Writing Product Descriptions that Sell

My mother-in-law wanted to sell an old sapphire ring. She wasn’t sure of its value, so we looked through Etsy for similar rings. One listing in particular caught my eye.  After reading its product description I wanted to buy it. The ring was described in a way that stirred up something inside me. I WANTED THAT RING. I had to have it. And I wasn’t even shopping with the intent of buying one. That product description created an emotional connection that moved me to action.

The scenario I described above shows how a product description can turn a shopper into a customer. Consider them the final point in the conversion funnel. You went through the trouble to market and advertise your work. You got the customers attention and they clicked on a link to visit your site. Now it’s time to close the deal with a motivating description.

Many of us use the standard product descriptions provided by a fulfillment company.  This is especially true of t-shirts. These are usually brief, bland, uncompelling, and result in duplicate content.

How to improve on this?

  • Entice your web visitor with headlines. Since I hail from Zazzle land, let’s use them an example. If you shop for women’s shirts, you’ll be greeted with this headline:

  • The landing page says “Wear Your Personality” and “Customize your wardrobe for a truly unique style!”  It commands your attention right? Short one-liners such as these can draw a shopper in.
  • Tell a story. You want the shopper to imagine using the product and enjoying it. The example below is from Paper Source.  For their Bee Kind Valentine Kit, they use puns to describe it in a way that is fun and stirs the imagination.Use humor when appropriate. Emily McDowell is popular for her tongue-in-check messages on greeting cards. She also has other products such as this gift bag:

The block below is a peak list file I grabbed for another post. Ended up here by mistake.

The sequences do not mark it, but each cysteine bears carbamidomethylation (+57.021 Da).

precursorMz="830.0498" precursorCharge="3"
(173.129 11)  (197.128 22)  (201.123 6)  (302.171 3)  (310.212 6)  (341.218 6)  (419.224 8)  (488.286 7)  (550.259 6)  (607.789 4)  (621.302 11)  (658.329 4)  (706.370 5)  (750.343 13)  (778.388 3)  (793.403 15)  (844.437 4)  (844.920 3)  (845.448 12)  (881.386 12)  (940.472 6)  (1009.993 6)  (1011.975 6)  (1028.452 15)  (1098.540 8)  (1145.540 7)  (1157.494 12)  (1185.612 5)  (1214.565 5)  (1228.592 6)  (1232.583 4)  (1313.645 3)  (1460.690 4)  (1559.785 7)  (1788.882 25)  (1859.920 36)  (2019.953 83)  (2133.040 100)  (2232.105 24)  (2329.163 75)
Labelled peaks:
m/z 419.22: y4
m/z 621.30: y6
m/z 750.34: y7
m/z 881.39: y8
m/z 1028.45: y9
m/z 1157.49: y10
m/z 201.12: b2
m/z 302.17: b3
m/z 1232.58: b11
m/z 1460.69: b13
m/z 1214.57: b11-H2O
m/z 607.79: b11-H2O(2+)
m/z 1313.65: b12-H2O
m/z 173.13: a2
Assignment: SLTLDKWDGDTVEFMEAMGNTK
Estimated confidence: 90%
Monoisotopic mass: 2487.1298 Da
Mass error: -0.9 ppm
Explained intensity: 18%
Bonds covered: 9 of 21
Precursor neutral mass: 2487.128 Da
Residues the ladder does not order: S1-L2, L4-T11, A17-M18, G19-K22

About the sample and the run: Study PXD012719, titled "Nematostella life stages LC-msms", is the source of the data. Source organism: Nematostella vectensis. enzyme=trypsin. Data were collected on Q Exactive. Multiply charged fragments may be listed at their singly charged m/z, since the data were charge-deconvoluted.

Where to start?

Writers use the Who, What, Why, When, Why and How method for telling their story. You can use this method as well. Some questions to consider when developing a product description:

  • Who is the product for? Who is the targeted customer?
  • Why would someone use this product?
  • Where would someone use this product?
  • When should someone use this product?
  • How does it work?
  • Does it solve a problem?
  • How does it help the customer?

Other ways to boost product descriptions:

Social Proof. Let’s talk about this for a minute. The phrase is thrown around quite often in the ecommerce industry. But what is it and how does it help?

Social proof is evidence that increases a visitors confidence in your site.  It’s usually some sort of metric, like number of Facebook likes, number of YouTube subscribers, or number of times a product page has been favorited or shared.

Customer testimonies or product reviews can also provide social proof. And if your item was featured in a popular magazine or show? Even better. I saw an example of this when I was looking at a product page on Zazzle. I’ve highlighted it in yellow, it says “As seen on NBC’s Today Show”.


I will confess I have a long way to go in creating stellar product descriptions. I’m a designer and not a writer. This stuff is hard work. Perhaps too much. Can’t a product or design just sell itself?

There are plenty of sites that use that approach, and it works. But if you are in a highly competitive market and trying to differentiate yourself from the pack, revamping your product descriptions might do the trick.

So let me ask you, what’s your approach to writing product descriptions for your ecommerce store? Care to share any bits of wisdom? Let me know in the comments below.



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